#page#This should come as no surprise. Tom Joscelyn, the nonpareil terrorism researcher at the Foundation for Defense of Democracies, notes (here and here) that al-Kuwaiti’s name was given to the CIA during the questioning of Mohammed al-Qhatani, who was captured during the Battle of Tora Bora in late 2001. Qhatani was the would-be 20th hijacker who was stopped from entering the United States during the latter stages of the 9/11 plot, and he became cooperative only after being subjected to harsh interrogation (though he was not waterboarded). Qhatani knew al-Kuwaiti because, at the direction of KSM, al-Kuwaiti had trained him in the use of e-mail and other communications aspects of the 9/11 plot. KSM, of course, was captured in 2003 largely because of information learned in the interrogations of Abu Zubaydah and Ramzi bin al-Shibh, both of whom were waterboarded. As Mukasey correctly said, KSM himself broke after waterboarding and gave up, among many other things, al-Kuwaiti’s name.
#ad#So, putting Ghul to the side, the CIA independently knew al-Kuwaiti’s name and that he was an important member of al-Qaeda who had worked directly for KSM. This is not to say the information from Ghul was insignificant. We needn’t deprecate some sources in order to elevate others — that’s McCain’s game. Ghul’s interrogation was significant to the growing mosaic: revealing that the courier, al-Kuwaiti, was close to Faraj al-Libi, KSM’s successor as al-Qaeda’s operations chief.
Moreover, it is absurd for McCain to use Ghul as the linchpin of his morality tale, pitting the purportedly unreliable “tortured” sources versus Ghul, whom readers are led to believe was questioned using conventional procedures — as McCain puts it, referring to Ghul, “we believe he was not tortured.”
In point of fact, as Judge Mukasey reaffirmed in his rebuttal to McCain’s op-ed, no one was tortured under the CIA procedures — the most extreme agency tactic, waterboarding (as carefully designed and implemented), did not come close to the legal line of torture. McCain, however, has been demagoguing harsh tactics as “torture” for seven years, and he has not limited this libel to torture — he cited all of the harsh tactics as “cruel, inhuman, and degrading,” working feverishly in the Detainee Treatment Act of 2005 to have them banned. It is thus quite something for the demagogue to reverse course — because it happens to fit the narrative he’s trying to sell today: that Ghul wasn’t “tortured” just because he wasn’t waterboarded. U.S. officials acknowledge that he was subjected to several of the harsh tactics — stress positions, sleep deprivation, slamming into a (hollow) wall. If you’ve been following McCain’s histrionics on “torture” since 2004, you’d have to find Ghul every bit as tainted a source as KSM.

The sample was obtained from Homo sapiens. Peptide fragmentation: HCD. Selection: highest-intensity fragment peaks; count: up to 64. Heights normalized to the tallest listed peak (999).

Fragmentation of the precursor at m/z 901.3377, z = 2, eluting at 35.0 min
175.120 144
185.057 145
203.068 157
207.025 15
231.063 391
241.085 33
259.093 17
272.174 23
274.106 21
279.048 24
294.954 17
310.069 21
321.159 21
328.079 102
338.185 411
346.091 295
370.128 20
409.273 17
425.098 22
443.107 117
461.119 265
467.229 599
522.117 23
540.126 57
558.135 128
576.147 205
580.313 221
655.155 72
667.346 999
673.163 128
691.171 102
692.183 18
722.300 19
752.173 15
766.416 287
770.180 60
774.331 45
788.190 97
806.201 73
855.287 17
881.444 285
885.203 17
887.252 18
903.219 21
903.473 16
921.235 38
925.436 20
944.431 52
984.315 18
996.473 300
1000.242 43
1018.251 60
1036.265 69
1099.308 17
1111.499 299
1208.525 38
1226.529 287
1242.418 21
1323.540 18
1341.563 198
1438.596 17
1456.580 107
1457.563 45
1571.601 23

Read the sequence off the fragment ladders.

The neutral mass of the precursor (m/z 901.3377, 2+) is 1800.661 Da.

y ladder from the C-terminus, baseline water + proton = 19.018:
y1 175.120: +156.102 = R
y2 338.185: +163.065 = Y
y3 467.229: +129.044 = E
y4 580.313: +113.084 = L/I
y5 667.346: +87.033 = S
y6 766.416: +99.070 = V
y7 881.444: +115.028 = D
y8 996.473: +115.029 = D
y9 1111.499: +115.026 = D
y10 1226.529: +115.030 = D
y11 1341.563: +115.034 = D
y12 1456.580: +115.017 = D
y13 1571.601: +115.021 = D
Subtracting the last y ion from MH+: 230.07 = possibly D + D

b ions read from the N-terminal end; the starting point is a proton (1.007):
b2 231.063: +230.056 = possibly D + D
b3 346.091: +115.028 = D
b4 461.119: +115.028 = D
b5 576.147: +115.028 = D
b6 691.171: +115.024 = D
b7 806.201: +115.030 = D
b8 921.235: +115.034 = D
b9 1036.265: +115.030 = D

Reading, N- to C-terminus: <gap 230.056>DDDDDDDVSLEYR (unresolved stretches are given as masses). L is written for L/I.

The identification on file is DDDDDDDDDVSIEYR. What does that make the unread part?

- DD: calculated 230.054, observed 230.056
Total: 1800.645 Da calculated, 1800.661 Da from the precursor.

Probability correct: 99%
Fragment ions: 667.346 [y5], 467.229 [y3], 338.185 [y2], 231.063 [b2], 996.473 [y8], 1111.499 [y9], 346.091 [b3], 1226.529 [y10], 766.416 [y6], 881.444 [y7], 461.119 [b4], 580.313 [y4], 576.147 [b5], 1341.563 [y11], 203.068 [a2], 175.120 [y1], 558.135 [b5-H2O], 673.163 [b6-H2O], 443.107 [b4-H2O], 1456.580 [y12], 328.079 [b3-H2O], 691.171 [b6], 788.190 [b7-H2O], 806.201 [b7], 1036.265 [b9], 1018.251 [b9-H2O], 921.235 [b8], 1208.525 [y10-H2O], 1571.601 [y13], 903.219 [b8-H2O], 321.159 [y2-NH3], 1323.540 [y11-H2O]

McCain curiously makes much of the fact that KSM and al-Libi sought to protect al-Kuwaiti — the former by minimizing his role, the latter by withholding his true name. But as any good interrogator will tell you (and as any layman who has ever sat on a jury can attest), what a witness lies about can be just as edifying as what he comes clean on. In this instance, given what the CIA knew about al-Kuwaiti from all sources, the lies and obfuscations of KSM and al-Libi served to underscore his importance — they were a boon, not a distraction.
What’s more, the misinformation did not come during the waterboarding. Thiessen points out that, if an interrogator asked questions at all while the abusive tactics were being employed, they were questions to which he knew the answers. The purpose of waterboarding (and some other harsh tactics) was not to get information while the tactic was being employed; the purpose was to break the source’s will. The misinformation from KSM and al-Libi, just like the accurate information they provided, came later. Once they became ostensibly cooperative, they then did what every ostensibly cooperative informant does: impart some true information and some untrue information. Determining which is which is the discipline of corroboration. Investigators and intelligence agents don’t stop when the source says something they want to hear — they compare it with other information they know, do follow-up investigation, and figure out whether the source is being straight.
Most disturbingly, though, McCain seems to have gone out of his way to minimize what the CIA learned when al-Libi was captured and turned over to the agency for questioning in 2005. There was a lot more to it than al-Kuwaiti. Al-Libi gave salient information that pointed to Abbottabad as bin Laden’s headquarters. It turns out that al-Libi was known as the “communications gateway” to bin Laden. As Thiessen relates, drawing on a recent WikiLeaks disclosure, once al-Libi began talking, he